Cockburn was made a Member of the Order of Canada in 1982 and was promoted to Officer in 2002.
On March 5, 2001, during the 30th Annual Juno Awards ceremony, Cockburn was inducted into the Canadian Music Hall of Fame. The Cockburn tribute during the awards telecast from Copps Coliseum in Hamilton, Ontario, included taped testimonials from U2's Bono, Jackson Browne, Cowboy Junkies' Margo Timmins, and Midnight Oil's Peter Garrett. The Barenaked Ladies performed their version of Cockburn's "Lovers in a Dangerous Time". Best Female Artist nominees Jann Arden and Terri Clark performed "Wondering Where the Lions Are", and double nominee Sarah Harmer performed "Waiting for a Miracle".
The Canadian Association of Broadcasters (CAB) honoured Cockburn by inducting him into the Canadian Broadcast Hall of Fame. The induction ceremony was held on October 22, 2002, in Vancouver as part of the Gold Ribbon Awards Gala at the organization's 76th annual convention.
On November 27, 2002, the CBC's Life and Times series aired a special feature on Cockburn titled The Life and Times of Bruce Cockburn produced by Robert Lang of Kensington Communications in Toronto.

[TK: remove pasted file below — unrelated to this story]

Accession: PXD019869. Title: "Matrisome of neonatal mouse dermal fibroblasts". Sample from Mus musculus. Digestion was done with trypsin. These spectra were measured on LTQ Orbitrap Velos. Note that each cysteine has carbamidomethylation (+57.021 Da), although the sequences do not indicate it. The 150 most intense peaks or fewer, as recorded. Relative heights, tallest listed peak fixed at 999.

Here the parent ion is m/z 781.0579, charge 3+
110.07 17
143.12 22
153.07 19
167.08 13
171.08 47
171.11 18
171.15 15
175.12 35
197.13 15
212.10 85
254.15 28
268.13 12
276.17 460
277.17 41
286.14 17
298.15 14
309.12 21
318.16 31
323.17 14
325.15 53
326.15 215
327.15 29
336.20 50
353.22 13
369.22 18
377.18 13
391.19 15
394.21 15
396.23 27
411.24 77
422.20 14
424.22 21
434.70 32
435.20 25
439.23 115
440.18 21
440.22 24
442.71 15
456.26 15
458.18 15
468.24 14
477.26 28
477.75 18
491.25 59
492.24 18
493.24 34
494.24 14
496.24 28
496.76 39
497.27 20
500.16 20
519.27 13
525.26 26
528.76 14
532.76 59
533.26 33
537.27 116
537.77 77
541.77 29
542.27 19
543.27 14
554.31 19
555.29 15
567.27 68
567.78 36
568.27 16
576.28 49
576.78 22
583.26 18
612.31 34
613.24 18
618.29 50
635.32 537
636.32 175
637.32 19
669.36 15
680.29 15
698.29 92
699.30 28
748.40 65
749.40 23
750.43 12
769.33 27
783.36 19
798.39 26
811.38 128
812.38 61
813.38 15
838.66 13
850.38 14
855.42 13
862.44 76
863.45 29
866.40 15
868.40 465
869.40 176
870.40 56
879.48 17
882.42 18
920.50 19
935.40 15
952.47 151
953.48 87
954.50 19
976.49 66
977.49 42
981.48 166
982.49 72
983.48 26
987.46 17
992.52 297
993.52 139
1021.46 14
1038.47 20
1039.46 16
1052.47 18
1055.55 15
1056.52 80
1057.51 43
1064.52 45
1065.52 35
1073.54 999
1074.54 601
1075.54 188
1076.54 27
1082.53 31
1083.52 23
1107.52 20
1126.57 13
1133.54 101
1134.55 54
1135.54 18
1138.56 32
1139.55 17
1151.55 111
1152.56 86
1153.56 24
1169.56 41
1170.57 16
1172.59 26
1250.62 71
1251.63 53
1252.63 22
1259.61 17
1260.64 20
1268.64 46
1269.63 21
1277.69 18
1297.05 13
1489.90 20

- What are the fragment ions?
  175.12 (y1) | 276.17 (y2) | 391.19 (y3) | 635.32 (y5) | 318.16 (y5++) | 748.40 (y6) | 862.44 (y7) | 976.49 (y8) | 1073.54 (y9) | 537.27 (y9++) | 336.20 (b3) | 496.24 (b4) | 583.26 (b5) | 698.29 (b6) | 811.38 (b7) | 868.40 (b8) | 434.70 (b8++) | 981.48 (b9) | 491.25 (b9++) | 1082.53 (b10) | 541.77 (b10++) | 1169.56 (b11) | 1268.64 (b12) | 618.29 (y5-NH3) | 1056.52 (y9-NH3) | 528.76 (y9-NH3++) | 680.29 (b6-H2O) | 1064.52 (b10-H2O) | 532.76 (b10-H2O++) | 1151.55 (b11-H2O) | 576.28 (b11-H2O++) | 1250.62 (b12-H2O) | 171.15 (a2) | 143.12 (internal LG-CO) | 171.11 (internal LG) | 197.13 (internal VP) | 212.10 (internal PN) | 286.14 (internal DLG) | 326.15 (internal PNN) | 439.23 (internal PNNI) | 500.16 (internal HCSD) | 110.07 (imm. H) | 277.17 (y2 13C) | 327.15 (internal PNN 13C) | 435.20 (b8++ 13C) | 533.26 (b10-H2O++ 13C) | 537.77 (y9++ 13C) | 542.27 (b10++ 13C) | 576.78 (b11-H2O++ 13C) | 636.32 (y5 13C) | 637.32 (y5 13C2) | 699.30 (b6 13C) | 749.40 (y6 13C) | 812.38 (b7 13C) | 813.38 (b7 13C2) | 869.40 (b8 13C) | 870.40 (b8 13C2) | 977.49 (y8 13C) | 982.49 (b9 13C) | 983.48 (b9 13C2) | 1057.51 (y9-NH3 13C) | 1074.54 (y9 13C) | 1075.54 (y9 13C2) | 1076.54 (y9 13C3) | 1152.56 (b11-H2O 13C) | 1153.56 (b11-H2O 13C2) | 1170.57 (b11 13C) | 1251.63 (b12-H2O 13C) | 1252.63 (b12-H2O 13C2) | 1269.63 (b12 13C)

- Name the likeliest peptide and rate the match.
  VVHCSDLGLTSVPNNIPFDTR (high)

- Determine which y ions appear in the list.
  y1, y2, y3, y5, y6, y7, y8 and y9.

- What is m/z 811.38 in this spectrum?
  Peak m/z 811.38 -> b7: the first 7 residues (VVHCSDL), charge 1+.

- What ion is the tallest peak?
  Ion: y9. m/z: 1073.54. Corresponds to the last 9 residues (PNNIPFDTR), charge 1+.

The cover artwork for his 1999 album Breakfast in New Orleans, Dinner in Timbuktu, which is dominated by bold text in the Helvetica font, was included in the exhibition "50 Years of Helvetica" which ran from April 2007 to March 2008 at the Museum of Modern Art in New York City.
In May, 2007 he received two honorary doctorates, the fourth and fifth of his career. In early May he received an Honorary Doctorate of Divinity from Queens University in Kingston, Ontario, and later in the month he received an Honorary Doctor of Letters at the convocation of Memorial University of Newfoundland for his lifelong contributions to Canadian music, culture and social activism. Cockburn previously received honorary doctorates from York University in Toronto, Berklee College of Music, and St. Thomas University in New Brunswick.
Wondering Where the Lions Are
Rumours of Glory
The Coldest Night of the Year
The Trouble with Normal
Lovers in a Dangerous Time
If I Had a Rocket Launcher
Call it Democracy
Waiting for a Miracle
If a Tree Falls
A Dream Like Mine
Listen for the Laugh
Pacing the Cage
Last Night of the World
Anything, Anytime, Anywhere